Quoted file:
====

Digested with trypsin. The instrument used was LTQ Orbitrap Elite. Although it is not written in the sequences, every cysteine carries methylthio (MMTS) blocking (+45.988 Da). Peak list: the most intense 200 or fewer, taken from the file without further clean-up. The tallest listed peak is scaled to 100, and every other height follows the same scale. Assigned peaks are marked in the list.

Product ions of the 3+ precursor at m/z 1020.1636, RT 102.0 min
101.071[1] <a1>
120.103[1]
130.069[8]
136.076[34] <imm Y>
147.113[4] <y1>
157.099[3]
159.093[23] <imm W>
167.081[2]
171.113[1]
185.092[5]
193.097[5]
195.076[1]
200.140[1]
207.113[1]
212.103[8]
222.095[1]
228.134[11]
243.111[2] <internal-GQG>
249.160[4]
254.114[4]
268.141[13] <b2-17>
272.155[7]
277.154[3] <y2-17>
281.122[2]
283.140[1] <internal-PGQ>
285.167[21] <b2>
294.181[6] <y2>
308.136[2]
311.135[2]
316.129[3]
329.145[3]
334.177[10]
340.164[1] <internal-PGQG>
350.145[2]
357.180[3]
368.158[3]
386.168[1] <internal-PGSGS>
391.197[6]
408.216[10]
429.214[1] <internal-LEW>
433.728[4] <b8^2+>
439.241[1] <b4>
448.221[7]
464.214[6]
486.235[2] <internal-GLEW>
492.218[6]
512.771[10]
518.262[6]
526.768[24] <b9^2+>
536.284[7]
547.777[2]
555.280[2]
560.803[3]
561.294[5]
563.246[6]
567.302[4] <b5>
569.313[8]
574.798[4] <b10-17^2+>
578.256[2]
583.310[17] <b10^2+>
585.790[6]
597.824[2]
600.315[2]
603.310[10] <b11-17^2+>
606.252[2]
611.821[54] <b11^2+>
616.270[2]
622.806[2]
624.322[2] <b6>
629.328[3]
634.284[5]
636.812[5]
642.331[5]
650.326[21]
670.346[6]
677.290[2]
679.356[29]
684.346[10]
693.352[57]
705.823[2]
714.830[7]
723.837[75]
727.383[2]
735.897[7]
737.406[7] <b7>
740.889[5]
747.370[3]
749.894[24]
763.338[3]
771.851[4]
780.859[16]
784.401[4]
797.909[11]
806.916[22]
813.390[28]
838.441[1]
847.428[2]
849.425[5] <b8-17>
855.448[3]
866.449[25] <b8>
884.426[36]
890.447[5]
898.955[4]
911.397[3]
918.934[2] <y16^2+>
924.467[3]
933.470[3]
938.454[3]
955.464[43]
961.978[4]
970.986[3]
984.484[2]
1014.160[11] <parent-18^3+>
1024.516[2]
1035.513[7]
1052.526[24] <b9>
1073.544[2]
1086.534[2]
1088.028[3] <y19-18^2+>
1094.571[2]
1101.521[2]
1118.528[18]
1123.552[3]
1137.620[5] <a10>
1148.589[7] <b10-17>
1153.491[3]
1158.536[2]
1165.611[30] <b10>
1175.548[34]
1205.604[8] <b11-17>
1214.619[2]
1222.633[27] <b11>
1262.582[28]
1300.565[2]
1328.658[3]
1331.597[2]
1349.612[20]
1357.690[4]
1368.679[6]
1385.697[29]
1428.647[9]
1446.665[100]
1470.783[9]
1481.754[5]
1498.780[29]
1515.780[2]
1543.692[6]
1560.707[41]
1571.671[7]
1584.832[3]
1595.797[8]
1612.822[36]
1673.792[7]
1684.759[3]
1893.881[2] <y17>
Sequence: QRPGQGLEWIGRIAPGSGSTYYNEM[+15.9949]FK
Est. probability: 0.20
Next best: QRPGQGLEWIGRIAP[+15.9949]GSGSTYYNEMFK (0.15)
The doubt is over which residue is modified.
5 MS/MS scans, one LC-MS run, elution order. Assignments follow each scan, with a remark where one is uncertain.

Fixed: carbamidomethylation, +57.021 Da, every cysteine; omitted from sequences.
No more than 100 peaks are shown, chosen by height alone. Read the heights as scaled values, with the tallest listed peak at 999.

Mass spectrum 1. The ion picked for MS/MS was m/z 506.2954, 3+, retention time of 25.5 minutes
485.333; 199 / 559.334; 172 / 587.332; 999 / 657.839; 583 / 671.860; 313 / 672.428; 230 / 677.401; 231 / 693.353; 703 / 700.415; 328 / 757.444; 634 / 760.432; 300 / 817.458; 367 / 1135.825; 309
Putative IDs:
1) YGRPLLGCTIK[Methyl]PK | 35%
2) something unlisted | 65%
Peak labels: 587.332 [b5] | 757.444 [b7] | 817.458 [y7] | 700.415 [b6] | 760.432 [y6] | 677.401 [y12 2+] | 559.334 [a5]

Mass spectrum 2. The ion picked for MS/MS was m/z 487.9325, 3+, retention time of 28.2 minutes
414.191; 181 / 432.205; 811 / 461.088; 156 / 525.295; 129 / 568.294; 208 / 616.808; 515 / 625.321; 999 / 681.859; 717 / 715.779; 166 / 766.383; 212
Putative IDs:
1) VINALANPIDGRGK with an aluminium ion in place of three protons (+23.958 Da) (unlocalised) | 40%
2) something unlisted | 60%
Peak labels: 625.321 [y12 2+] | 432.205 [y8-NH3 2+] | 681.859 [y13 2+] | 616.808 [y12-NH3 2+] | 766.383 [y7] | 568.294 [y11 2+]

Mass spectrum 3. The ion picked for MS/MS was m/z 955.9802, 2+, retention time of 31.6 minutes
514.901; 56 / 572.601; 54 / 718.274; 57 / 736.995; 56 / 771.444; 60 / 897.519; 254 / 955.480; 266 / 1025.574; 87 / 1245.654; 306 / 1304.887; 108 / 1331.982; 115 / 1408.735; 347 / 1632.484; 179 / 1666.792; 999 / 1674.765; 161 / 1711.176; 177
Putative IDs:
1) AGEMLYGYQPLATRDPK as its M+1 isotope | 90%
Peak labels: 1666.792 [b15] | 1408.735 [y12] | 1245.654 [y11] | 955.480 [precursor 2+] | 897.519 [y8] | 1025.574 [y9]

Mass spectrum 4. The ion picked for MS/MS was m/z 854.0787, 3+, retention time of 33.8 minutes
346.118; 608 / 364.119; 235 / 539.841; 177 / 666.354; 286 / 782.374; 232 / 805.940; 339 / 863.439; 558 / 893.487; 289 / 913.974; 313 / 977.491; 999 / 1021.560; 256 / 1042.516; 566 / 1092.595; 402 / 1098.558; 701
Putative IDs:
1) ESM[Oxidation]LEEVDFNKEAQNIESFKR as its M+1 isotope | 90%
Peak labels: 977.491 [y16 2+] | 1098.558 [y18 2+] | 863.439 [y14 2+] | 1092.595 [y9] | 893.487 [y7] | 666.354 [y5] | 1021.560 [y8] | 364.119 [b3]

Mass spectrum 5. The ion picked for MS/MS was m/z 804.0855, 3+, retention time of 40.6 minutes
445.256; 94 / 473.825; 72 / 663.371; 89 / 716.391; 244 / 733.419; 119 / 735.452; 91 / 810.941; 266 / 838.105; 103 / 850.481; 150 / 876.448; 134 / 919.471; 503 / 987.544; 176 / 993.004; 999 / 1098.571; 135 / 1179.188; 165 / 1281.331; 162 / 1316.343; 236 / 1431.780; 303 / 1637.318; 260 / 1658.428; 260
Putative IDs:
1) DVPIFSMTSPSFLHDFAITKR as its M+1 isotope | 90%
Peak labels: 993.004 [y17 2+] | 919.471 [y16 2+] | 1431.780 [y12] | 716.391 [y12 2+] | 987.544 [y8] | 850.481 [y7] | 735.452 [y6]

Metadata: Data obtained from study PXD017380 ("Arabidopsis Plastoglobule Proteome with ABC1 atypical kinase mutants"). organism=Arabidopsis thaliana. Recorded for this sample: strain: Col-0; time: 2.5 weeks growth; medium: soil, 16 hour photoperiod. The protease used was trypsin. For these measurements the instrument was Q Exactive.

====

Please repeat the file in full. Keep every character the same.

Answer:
Digested with trypsin. The instrument used was LTQ Orbitrap Elite. Although it is not written in the sequences, every cysteine carries methylthio (MMTS) blocking (+45.988 Da). Peak list: the most intense 200 or fewer, taken from the file without further clean-up. The tallest listed peak is scaled to 100, and every other height follows the same scale. Assigned peaks are marked in the list.

Product ions of the 3+ precursor at m/z 1020.1636, RT 102.0 min
101.071[1] <a1>
120.103[1]
130.069[8]
136.076[34] <imm Y>
147.113[4] <y1>
157.099[3]
159.093[23] <imm W>
167.081[2]
171.113[1]
185.092[5]
193.097[5]
195.076[1]
200.140[1]
207.113[1]
212.103[8]
222.095[1]
228.134[11]
243.111[2] <internal-GQG>
249.160[4]
254.114[4]
268.141[13] <b2-17>
272.155[7]
277.154[3] <y2-17>
281.122[2]
283.140[1] <internal-PGQ>
285.167[21] <b2>
294.181[6] <y2>
308.136[2]
311.135[2]
316.129[3]
329.145[3]
334.177[10]
340.164[1] <internal-PGQG>
350.145[2]
357.180[3]
368.158[3]
386.168[1] <internal-PGSGS>
391.197[6]
408.216[10]
429.214[1] <internal-LEW>
433.728[4] <b8^2+>
439.241[1] <b4>
448.221[7]
464.214[6]
486.235[2] <internal-GLEW>
492.218[6]
512.771[10]
518.262[6]
526.768[24] <b9^2+>
536.284[7]
547.777[2]
555.280[2]
560.803[3]
561.294[5]
563.246[6]
567.302[4] <b5>
569.313[8]
574.798[4] <b10-17^2+>
578.256[2]
583.310[17] <b10^2+>
585.790[6]
597.824[2]
600.315[2]
603.310[10] <b11-17^2+>
606.252[2]
611.821[54] <b11^2+>
616.270[2]
622.806[2]
624.322[2] <b6>
629.328[3]
634.284[5]
636.812[5]
642.331[5]
650.326[21]
670.346[6]
677.290[2]
679.356[29]
684.346[10]
693.352[57]
705.823[2]
714.830[7]
723.837[75]
727.383[2]
735.897[7]
737.406[7] <b7>
740.889[5]
747.370[3]
749.894[24]
763.338[3]
771.851[4]
780.859[16]
784.401[4]
797.909[11]
806.916[22]
813.390[28]
838.441[1]
847.428[2]
849.425[5] <b8-17>
855.448[3]
866.449[25] <b8>
884.426[36]
890.447[5]
898.955[4]
911.397[3]
918.934[2] <y16^2+>
924.467[3]
933.470[3]
938.454[3]
955.464[43]
961.978[4]
970.986[3]
984.484[2]
1014.160[11] <parent-18^3+>
1024.516[2]
1035.513[7]
1052.526[24] <b9>
1073.544[2]
1086.534[2]
1088.028[3] <y19-18^2+>
1094.571[2]
1101.521[2]
1118.528[18]
1123.552[3]
1137.620[5] <a10>
1148.589[7] <b10-17>
1153.491[3]
1158.536[2]
1165.611[30] <b10>
1175.548[34]
1205.604[8] <b11-17>
1214.619[2]
1222.633[27] <b11>
1262.582[28]
1300.565[2]
1328.658[3]
1331.597[2]
1349.612[20]
1357.690[4]
1368.679[6]
1385.697[29]
1428.647[9]
1446.665[100]
1470.783[9]
1481.754[5]
1498.780[29]
1515.780[2]
1543.692[6]
1560.707[41]
1571.671[7]
1584.832[3]
1595.797[8]
1612.822[36]
1673.792[7]
1684.759[3]
1893.881[2] <y17>
Sequence: QRPGQGLEWIGRIAPGSGSTYYNEM[+15.9949]FK
Est. probability: 0.20
Next best: QRPGQGLEWIGRIAP[+15.9949]GSGSTYYNEMFK (0.15)
The doubt is over which residue is modified.
5 MS/MS scans, one LC-MS run, elution order. Assignments follow each scan, with a remark where one is uncertain.

Fixed: carbamidomethylation, +57.021 Da, every cysteine; omitted from sequences.
No more than 100 peaks are shown, chosen by height alone. Read the heights as scaled values, with the tallest listed peak at 999.

Mass spectrum 1. The ion picked for MS/MS was m/z 506.2954, 3+, retention time of 25.5 minutes
485.333; 199 / 559.334; 172 / 587.332; 999 / 657.839; 583 / 671.860; 313 / 672.428; 230 / 677.401; 231 / 693.353; 703 / 700.415; 328 / 757.444; 634 / 760.432; 300 / 817.458; 367 / 1135.825; 309
Putative IDs:
1) YGRPLLGCTIK[Methyl]PK | 35%
2) something unlisted | 65%
Peak labels: 587.332 [b5] | 757.444 [b7] | 817.458 [y7] | 700.415 [b6] | 760.432 [y6] | 677.401 [y12 2+] | 559.334 [a5]

Mass spectrum 2. The ion picked for MS/MS was m/z 487.9325, 3+, retention time of 28.2 minutes
414.191; 181 / 432.205; 811 / 461.088; 156 / 525.295; 129 / 568.294; 208 / 616.808; 515 / 625.321; 999 / 681.859; 717 / 715.779; 166 / 766.383; 212
Putative IDs:
1) VINALANPIDGRGK with an aluminium ion in place of three protons (+23.958 Da) (unlocalised) | 40%
2) something unlisted | 60%
Peak labels: 625.321 [y12 2+] | 432.205 [y8-NH3 2+] | 681.859 [y13 2+] | 616.808 [y12-NH3 2+] | 766.383 [y7] | 568.294 [y11 2+]

Mass spectrum 3. The ion picked for MS/MS was m/z 955.9802, 2+, retention time of 31.6 minutes
514.901; 56 / 572.601; 54 / 718.274; 57 / 736.995; 56 / 771.444; 60 / 897.519; 254 / 955.480; 266 / 1025.574; 87 / 1245.654; 306 / 1304.887; 108 / 1331.982; 115 / 1408.735; 347 / 1632.484; 179 / 1666.792; 999 / 1674.765; 161 / 1711.176; 177
Putative IDs:
1) AGEMLYGYQPLATRDPK as its M+1 isotope | 90%
Peak labels: 1666.792 [b15] | 1408.735 [y12] | 1245.654 [y11] | 955.480 [precursor 2+] | 897.519 [y8] | 1025.574 [y9]

Mass spectrum 4. The ion picked for MS/MS was m/z 854.0787, 3+, retention time of 33.8 minutes
346.118; 608 / 364.119; 235 / 539.841; 177 / 666.354; 286 / 782.374; 232 / 805.940; 339 / 863.439; 558 / 893.487; 289 / 913.974; 313 / 977.491; 999 / 1021.560; 256 / 1042.516; 566 / 1092.595; 402 / 1098.558; 701
Putative IDs:
1) ESM[Oxidation]LEEVDFNKEAQNIESFKR as its M+1 isotope | 90%
Peak labels: 977.491 [y16 2+] | 1098.558 [y18 2+] | 863.439 [y14 2+] | 1092.595 [y9] | 893.487 [y7] | 666.354 [y5] | 1021.560 [y8] | 364.119 [b3]

Mass spectrum 5. The ion picked for MS/MS was m/z 804.0855, 3+, retention time of 40.6 minutes
445.256; 94 / 473.825; 72 / 663.371; 89 / 716.391; 244 / 733.419; 119 / 735.452; 91 / 810.941; 266 / 838.105; 103 / 850.481; 150 / 876.448; 134 / 919.471; 503 / 987.544; 176 / 993.004; 999 / 1098.571; 135 / 1179.188; 165 / 1281.331; 162 / 1316.343; 236 / 1431.780; 303 / 1637.318; 260 / 1658.428; 260
Putative IDs:
1) DVPIFSMTSPSFLHDFAITKR as its M+1 isotope | 90%
Peak labels: 993.004 [y17 2+] | 919.471 [y16 2+] | 1431.780 [y12] | 716.391 [y12 2+] | 987.544 [y8] | 850.481 [y7] | 735.452 [y6]

Metadata: Data obtained from study PXD017380 ("Arabidopsis Plastoglobule Proteome with ABC1 atypical kinase mutants"). organism=Arabidopsis thaliana. Recorded for this sample: strain: Col-0; time: 2.5 weeks growth; medium: soil, 16 hour photoperiod. The protease used was trypsin. For these measurements the instrument was Q Exactive.